I must add that this explanation is somewhat oversimplified since there are some other forces working in the rebound situation. So we do find adjustable rebound damping, particularly on sport bikes. But in general, it is an easier problem than the “bump stroke” for the reasons cited. Also note that in respect to progressive springs the fluid velocity does slow down slightly as the spring approaches full extension and gets into the softer coils.
Solving the Damper Tube Dilemma– Gold Valve Emulators
As we have said, sport bike engineers go to cartridge forks which self-adjust to different velocities and also have sophisticated adjustments to dial in both compression and rebound damping to meet various track and road conditions.
But what about our Viragos? Could such an approach be applied to the Virago? The answer is, well sort of. RACE TECH offers something called an “emulator” which emulates the action of the cartridge fork on compression damping only. But as we have said, that is tougher of the two to control. To use this device (which sits on top of the damper tube, below the spring) you first drill out the compression holes in the damper tube to allow more than enough fluid flow for the highest velocities that the fork is likely to encounter. The emulator is then installed to take over control the fluid flow on the compression stoke and provides better damping over the wide range of velocities that the fork is likely to see on the compression stroke. It does this by means of a spring loaded valve which is “velocity sensitive” and allows more fluid to flow on the hard pumps, and less on the slower movements, such as braking. If you want to vary rebound damping you can do this by varying the weight of the fork fluid. The emulator does not affect rebound damping at all.
No doubt, a higher tech approach to Virago fork damping. But there are some problems with this.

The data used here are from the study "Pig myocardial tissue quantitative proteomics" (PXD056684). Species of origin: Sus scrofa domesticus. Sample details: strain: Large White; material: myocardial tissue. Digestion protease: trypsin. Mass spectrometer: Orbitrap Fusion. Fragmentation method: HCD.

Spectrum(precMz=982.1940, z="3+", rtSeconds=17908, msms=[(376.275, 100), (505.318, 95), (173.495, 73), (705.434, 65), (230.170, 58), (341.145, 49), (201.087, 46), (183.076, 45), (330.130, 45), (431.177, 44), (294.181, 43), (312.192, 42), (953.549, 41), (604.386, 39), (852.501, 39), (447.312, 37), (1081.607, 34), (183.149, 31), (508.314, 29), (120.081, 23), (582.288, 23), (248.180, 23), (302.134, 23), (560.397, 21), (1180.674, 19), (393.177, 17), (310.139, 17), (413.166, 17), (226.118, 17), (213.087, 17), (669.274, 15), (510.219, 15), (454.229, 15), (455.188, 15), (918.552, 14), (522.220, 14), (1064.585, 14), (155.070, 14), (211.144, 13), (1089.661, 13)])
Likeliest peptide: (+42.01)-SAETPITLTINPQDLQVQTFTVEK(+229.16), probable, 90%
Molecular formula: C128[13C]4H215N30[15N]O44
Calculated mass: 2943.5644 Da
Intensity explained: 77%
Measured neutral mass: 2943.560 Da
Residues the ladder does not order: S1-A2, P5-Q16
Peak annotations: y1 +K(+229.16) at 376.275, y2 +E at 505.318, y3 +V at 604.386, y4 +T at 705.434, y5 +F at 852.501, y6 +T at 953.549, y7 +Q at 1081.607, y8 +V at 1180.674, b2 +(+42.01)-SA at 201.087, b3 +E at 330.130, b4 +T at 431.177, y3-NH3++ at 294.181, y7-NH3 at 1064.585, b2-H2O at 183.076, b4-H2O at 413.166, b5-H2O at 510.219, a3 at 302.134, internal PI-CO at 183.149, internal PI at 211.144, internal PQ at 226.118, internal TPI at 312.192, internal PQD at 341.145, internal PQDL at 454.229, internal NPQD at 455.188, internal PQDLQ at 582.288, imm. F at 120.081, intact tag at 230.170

First, the little springs on the emulator which control its action are not adjustable from outside the fork, like on sportbikes. To change spring tension you have to remove the fork cap and fork spring. You then fish the emulator out, change the spring pressure and put it all back together.
The second problem is that RACE TECH is basically a high performance oriented company, and in my opinion has not really done the R&D on cruiser bikes to where they can tell you specifically where to set the spring tension for the best results. They will say things like “it’s a matter of personal preference”.
And the final problem is that us cruiser types don’t often really have a finely tuned idea of what our “personal preferences” Really are Most of us don’t go out scraping pegs every weekend, or do track days. If our suspension is providing a “good ride” we’re happy. And most of us are.
So my advice would be to relax and not install emulators unless you would enjoy spending the money and experimenting with them. I must confess that I tend to fall into that latter group, and so do have a pair in my forks. But I must say that my discussion with RACE TECH about the right adjustments have been less than inspiring, with at least one major change in the adjustment spring used. I still don’t know whether I’m totally “dialed in” or not. The suspension works O.K., and maybe someday I’ll ride a little harder and try to develop a better feel for the damping.
In the mean time, I’m following my plumber’s advice., “Fuget abot it an enjoy da ride!” (a heavy New York accent helps to fully appreciate this).
Finally, note that suspension science is one deep mutha, particularly when you consider the forces at work as the tires get close to the limit of adhesion– as in racing and serious sport riding. This article just scratches the surface.
As always, comments, corrections, questions are encouraged.